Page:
The movement detection component (222) then generates a match score based on the number of matching on pixels. The match score may be computed using any suitable scoring technique that measures the accuracy of the match between the two images. Based on this match score, the movement detection component (222) determined whether or not the digital video camera (200) has moved. If the determination is made that the camera has moved, the movement detection component (222) signals the movement to the alarm generation component (224).
  • [0043]
    The determination of the match score may be viewed as a classification problem with two classes, the actual positive cases, i.e., the on pixels in the spatial binary image, and the predicted positive cases, i.e., the on pixels in the temporal binary image. Accordingly, the match score can be computed using any of a number of standard metrics such as, for example, the well-known F-measure which is a measure of accuracy of a test. Note that other techniques for scoring the match between the two binary images may also be used. In general, an F-measure score considers both the precision P and the recall R (true positive rate). The precision P is the number of correct results divided by the number of all returned results and the recall R is the number of correct results divided by the number of results that should have been returned. The F-measure is defined as 2PR/P+R. The higher the F-measure, the more accurate the match.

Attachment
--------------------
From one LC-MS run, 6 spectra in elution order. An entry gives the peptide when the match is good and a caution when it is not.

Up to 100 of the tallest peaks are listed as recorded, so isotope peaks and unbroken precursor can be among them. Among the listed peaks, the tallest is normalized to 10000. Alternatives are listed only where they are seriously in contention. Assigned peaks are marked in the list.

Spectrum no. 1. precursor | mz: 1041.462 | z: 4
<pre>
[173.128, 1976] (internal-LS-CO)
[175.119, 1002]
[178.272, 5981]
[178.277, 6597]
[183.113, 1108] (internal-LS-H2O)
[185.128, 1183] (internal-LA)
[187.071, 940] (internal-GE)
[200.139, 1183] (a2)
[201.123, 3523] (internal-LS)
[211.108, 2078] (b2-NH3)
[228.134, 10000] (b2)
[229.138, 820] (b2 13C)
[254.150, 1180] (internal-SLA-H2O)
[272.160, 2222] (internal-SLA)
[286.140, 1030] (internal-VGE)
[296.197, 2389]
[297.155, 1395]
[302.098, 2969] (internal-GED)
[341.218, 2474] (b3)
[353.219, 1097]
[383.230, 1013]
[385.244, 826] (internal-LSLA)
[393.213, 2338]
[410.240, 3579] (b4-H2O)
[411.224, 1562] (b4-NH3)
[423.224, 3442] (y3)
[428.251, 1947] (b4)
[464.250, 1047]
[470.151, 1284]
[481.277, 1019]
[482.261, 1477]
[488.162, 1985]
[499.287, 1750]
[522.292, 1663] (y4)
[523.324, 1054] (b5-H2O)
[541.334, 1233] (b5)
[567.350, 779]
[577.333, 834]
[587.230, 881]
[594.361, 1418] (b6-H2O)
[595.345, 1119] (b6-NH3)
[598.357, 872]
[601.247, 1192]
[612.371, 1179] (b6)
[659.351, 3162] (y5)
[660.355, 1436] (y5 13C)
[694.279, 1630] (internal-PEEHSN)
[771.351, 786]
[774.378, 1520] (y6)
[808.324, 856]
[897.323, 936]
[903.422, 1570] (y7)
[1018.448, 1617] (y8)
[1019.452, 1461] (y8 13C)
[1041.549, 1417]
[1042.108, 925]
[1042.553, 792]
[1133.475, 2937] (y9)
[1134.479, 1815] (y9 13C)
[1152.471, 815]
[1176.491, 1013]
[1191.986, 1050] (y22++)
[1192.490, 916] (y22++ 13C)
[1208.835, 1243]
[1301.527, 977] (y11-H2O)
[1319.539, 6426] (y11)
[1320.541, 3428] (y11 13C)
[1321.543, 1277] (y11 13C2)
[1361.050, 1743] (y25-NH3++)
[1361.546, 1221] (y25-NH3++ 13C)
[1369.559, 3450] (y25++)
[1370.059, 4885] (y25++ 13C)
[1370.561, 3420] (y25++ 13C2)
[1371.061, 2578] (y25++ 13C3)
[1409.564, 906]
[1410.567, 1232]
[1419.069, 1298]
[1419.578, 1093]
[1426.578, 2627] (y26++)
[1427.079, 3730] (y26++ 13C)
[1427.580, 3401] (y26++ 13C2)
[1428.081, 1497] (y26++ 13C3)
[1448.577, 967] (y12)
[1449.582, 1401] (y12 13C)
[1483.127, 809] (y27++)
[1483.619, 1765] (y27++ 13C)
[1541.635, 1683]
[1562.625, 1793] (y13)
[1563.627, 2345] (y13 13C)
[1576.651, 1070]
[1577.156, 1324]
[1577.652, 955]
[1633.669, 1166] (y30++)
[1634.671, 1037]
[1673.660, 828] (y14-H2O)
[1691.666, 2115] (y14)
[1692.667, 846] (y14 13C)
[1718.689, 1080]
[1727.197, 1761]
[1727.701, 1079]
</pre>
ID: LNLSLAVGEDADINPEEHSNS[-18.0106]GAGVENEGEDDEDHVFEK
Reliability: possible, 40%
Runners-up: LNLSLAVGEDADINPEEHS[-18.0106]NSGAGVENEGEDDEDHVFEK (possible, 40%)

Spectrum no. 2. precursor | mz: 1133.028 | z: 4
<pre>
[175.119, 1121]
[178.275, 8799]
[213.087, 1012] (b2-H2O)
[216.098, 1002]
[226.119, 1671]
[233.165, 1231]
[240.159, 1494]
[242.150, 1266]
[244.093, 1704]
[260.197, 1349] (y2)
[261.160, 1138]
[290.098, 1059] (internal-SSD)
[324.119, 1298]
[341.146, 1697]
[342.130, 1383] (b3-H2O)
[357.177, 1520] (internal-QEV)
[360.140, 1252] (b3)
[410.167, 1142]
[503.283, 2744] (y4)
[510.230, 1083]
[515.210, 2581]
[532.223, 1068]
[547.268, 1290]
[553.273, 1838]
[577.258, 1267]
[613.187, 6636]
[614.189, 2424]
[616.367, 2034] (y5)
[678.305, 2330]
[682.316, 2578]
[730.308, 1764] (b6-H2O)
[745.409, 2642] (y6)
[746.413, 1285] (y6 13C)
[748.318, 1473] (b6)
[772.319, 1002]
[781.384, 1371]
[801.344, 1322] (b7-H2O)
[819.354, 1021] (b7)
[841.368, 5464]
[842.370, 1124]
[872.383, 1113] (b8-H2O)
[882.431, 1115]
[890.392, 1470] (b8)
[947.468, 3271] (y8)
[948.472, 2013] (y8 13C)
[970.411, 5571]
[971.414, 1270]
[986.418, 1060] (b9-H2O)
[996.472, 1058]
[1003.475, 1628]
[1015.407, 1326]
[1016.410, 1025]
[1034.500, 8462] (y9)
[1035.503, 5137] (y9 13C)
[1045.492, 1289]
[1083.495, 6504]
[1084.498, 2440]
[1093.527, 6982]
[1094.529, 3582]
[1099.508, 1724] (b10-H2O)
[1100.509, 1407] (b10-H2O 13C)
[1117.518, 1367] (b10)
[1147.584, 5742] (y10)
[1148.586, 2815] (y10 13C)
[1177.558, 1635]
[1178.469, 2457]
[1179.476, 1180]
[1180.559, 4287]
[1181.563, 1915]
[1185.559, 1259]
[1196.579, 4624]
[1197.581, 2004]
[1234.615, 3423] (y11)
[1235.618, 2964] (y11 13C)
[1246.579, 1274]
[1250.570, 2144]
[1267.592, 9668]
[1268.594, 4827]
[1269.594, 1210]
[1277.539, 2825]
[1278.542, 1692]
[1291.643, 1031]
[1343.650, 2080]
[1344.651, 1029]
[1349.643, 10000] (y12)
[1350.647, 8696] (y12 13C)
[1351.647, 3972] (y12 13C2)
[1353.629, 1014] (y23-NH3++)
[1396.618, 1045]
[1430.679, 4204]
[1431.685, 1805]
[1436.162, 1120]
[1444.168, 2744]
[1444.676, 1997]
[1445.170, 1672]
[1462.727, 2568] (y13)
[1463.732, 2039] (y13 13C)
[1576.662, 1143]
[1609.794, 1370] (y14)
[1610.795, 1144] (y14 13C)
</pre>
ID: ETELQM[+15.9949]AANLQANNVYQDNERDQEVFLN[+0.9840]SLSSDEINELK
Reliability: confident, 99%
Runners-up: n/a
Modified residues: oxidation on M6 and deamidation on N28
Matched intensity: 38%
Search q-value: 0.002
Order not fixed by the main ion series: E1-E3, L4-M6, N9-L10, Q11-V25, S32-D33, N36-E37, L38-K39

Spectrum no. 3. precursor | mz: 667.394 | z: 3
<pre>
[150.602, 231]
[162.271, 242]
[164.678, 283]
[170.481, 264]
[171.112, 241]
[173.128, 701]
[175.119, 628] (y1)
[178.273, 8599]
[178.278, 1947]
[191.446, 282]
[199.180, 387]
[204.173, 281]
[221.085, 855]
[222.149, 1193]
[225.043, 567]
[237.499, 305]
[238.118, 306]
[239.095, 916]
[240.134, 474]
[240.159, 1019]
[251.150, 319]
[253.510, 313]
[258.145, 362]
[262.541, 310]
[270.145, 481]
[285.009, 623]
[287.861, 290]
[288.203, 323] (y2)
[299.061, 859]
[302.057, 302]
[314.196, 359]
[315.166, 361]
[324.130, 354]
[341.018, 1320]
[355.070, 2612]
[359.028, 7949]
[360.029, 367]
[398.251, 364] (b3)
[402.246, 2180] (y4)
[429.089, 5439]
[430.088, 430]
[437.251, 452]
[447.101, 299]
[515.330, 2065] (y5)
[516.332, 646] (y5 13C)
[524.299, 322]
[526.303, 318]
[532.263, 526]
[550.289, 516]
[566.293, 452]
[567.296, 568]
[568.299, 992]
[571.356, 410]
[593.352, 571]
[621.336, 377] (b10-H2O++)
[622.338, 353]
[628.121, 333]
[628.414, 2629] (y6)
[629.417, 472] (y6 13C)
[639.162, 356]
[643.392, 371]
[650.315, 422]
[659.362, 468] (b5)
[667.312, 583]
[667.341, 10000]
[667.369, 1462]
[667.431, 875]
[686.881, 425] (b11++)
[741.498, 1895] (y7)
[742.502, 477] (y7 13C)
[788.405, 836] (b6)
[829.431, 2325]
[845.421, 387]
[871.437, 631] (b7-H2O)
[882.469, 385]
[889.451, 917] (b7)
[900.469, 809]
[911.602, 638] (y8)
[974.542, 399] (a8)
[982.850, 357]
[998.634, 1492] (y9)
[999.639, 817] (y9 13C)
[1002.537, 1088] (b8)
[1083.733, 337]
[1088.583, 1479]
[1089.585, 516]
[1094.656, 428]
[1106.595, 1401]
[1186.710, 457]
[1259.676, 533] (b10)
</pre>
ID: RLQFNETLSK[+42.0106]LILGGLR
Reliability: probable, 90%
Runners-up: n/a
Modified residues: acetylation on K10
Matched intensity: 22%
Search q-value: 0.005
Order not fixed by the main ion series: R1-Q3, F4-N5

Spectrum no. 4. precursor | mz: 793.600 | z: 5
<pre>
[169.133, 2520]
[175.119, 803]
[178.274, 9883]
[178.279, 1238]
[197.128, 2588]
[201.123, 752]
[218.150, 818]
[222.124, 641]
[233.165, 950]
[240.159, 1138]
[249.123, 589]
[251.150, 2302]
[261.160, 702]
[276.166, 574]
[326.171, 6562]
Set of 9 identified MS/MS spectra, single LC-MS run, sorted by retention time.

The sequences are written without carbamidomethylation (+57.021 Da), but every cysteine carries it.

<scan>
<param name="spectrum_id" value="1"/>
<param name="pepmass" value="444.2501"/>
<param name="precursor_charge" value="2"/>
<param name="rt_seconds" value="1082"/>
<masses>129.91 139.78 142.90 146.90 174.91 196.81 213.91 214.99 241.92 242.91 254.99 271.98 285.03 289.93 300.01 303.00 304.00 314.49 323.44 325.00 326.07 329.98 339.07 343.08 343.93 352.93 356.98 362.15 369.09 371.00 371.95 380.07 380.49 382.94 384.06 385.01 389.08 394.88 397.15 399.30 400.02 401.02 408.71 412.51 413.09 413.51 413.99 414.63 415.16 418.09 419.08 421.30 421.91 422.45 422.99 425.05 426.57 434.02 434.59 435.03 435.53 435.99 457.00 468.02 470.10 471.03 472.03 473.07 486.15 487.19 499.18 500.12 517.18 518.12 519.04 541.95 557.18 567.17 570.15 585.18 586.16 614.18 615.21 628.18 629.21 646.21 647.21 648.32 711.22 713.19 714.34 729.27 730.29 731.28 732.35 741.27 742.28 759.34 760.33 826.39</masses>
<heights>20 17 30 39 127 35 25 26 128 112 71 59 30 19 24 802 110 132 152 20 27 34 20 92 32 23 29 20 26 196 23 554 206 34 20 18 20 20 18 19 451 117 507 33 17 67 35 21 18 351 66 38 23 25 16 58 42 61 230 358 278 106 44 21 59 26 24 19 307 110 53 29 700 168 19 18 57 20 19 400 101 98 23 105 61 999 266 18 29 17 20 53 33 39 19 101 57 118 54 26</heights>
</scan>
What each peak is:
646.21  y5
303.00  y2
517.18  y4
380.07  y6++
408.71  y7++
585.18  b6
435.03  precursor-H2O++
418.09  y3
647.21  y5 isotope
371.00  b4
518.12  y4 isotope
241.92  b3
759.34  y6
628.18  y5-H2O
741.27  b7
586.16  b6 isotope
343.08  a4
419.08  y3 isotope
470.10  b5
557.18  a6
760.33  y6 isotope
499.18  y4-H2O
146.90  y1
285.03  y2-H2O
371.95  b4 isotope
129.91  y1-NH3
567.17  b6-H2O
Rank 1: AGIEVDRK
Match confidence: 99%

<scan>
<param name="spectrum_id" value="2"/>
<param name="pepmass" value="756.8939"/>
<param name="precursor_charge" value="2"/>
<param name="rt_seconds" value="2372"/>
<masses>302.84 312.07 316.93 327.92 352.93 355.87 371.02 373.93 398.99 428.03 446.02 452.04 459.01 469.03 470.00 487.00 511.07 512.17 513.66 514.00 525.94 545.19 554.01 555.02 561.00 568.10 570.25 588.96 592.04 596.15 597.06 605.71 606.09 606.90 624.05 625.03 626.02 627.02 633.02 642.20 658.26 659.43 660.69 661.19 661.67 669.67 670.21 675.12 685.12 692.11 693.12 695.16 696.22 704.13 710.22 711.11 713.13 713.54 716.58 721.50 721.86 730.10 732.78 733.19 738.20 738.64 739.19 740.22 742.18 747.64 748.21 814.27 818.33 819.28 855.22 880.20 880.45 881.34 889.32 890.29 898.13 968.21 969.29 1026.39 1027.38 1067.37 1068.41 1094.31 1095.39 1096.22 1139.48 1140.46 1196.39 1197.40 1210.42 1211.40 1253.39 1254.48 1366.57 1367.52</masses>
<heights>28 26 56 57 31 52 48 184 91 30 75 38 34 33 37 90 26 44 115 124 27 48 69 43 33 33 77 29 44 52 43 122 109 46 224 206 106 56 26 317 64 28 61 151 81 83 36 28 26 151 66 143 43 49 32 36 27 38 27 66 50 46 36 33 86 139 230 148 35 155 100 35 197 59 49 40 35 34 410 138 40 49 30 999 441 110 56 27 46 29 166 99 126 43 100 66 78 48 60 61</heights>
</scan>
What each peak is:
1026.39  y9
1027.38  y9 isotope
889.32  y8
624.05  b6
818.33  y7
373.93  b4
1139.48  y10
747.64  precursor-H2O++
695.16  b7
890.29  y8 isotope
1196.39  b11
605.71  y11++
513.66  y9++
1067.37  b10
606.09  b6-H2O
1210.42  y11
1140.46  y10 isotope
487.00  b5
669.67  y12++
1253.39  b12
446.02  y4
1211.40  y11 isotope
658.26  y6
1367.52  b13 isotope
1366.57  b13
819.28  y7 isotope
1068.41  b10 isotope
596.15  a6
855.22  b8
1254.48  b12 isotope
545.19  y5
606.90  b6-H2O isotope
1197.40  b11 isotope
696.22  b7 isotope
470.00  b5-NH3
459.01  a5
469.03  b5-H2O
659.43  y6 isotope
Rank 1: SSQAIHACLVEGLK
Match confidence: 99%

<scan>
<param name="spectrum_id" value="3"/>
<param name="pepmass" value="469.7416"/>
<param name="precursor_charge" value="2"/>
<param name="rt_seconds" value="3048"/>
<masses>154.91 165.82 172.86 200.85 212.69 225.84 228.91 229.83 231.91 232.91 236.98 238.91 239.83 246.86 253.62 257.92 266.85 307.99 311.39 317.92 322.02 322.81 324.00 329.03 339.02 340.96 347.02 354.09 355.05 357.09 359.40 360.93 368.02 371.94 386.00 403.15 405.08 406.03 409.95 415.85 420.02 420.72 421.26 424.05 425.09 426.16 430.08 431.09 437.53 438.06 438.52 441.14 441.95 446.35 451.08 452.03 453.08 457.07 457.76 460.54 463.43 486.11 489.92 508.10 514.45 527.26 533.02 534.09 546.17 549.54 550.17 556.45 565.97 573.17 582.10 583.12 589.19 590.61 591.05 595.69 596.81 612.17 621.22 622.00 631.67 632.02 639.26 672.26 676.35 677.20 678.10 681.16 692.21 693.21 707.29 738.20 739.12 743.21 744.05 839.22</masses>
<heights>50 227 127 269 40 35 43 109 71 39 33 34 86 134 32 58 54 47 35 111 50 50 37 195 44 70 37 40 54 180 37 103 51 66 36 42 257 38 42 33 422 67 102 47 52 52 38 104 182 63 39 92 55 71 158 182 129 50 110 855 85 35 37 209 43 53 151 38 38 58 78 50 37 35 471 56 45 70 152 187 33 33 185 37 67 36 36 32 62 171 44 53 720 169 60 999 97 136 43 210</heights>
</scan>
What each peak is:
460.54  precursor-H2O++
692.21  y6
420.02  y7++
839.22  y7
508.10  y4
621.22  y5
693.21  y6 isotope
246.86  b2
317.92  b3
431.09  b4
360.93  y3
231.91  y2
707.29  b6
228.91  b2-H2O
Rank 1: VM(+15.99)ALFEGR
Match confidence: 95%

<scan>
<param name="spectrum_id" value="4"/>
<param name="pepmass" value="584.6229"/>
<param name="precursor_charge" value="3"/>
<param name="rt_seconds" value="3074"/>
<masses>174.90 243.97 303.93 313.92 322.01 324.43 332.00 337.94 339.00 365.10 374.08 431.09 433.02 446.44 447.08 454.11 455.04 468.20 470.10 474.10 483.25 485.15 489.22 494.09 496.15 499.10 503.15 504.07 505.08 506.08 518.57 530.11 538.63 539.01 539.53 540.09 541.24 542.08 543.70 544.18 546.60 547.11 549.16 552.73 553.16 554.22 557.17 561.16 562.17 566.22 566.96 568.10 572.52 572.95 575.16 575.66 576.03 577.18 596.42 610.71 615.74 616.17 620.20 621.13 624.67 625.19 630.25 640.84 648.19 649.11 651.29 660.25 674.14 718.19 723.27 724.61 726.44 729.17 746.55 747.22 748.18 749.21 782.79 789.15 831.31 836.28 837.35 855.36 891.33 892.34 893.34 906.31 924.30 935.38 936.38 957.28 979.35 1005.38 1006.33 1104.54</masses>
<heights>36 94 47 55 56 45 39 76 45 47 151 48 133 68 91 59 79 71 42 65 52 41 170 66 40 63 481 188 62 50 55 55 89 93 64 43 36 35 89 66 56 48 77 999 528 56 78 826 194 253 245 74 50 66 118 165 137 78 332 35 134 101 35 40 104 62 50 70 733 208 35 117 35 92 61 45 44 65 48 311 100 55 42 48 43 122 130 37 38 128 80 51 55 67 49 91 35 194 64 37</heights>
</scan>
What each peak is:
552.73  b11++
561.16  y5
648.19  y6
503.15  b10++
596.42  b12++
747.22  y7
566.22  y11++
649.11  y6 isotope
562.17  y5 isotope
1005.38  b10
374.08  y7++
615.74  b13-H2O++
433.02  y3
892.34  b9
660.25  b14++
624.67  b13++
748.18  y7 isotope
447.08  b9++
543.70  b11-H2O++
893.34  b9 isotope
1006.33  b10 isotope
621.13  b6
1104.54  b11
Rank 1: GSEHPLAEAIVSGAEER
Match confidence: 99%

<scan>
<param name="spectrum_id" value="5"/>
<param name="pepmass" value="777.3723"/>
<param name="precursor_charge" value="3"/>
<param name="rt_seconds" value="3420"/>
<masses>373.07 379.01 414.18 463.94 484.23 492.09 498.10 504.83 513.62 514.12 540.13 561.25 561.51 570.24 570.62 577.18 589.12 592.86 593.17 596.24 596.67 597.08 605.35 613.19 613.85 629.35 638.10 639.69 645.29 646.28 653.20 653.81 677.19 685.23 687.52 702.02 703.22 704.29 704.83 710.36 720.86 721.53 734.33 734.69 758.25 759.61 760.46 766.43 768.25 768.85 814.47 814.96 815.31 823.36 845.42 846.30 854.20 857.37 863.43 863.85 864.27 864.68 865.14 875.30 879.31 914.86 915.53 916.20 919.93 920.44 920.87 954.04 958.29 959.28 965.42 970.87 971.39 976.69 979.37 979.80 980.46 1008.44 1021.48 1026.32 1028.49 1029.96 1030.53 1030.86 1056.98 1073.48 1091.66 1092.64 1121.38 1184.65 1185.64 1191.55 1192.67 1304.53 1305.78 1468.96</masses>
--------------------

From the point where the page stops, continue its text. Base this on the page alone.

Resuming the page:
• [0044]
    In some embodiments of the invention, the movement detection component (222) computes an F-measure as the match score and compares the match score to a match threshold value. The match threshold may be empirically determined and, similar the threshold used in generation of the temporal binary image, may be adjusted based on a sensitivity value. If the match score exceeds the match threshold, the movement detection component (222) indicates to the alarm generation component (224) that the digital video camera (200) has moved. In such embodiments, the total number of on pixels X in the temporal binary image, the total number of on pixels Y in the spatial binary image, and the number of on pixels Z that match between the two images are determined. The precision P is then computed as Z/X and the recall R is computed as Z/Y. For example, assume that there are 200 on pixels in the temporal binary image, 100 on pixels in the spatial binary image, and a total of 80 of the on pixels match. The precision P=80/200=0.4 and the recall R=80/100=0.8. The F-measure=2×0.4×8/0.4+0.8=0.64/1.2=0.53.
  • [0045]
    In some embodiments of the invention, the movement detection component (222) computes the match score as a function of the recall R, the precision P, and the F-measure. In such embodiments, each of the values is compared to respective threshold values, and a match score is determined from the results of these comparisons. The match score may be determined, for example, using a voting scheme that considers the outcomes of the comparisons. For example, if two of the three comparisons indicate movement, then the camera is determined to have moved. The voting scheme could also be weighted.